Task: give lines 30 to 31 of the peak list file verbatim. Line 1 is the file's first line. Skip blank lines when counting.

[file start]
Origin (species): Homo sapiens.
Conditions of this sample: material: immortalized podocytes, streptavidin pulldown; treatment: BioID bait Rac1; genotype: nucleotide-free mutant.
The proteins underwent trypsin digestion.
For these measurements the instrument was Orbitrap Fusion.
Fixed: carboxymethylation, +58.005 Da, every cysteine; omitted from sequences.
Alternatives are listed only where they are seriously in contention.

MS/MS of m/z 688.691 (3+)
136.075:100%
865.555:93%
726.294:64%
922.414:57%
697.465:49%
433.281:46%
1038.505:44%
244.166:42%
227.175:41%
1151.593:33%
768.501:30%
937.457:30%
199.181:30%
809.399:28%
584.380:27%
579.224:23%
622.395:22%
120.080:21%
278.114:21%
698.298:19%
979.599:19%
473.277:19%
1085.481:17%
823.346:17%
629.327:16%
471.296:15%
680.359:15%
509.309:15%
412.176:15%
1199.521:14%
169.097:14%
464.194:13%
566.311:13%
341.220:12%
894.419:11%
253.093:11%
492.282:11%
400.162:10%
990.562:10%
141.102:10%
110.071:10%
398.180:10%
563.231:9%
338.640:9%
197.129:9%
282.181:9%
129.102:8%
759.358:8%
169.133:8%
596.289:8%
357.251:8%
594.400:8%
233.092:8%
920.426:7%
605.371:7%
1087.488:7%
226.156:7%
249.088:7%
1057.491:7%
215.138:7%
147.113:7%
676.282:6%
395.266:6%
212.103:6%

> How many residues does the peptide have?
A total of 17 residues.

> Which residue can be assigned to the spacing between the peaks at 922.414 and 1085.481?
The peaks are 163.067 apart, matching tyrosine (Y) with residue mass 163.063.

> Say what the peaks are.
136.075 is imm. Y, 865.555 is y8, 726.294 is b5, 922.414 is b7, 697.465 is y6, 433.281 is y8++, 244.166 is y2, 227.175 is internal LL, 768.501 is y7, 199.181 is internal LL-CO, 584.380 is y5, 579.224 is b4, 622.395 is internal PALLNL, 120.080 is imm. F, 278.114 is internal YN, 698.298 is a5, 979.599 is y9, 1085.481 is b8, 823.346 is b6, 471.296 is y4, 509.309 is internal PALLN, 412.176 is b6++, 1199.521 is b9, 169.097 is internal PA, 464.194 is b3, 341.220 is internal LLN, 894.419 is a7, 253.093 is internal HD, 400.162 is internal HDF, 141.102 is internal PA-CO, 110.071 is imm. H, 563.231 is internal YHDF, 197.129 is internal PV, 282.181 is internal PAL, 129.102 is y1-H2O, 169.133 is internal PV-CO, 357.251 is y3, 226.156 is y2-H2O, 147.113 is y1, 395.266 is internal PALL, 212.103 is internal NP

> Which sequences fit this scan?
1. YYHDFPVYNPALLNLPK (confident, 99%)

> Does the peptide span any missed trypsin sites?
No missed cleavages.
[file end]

1085.481:17%
823.346:17%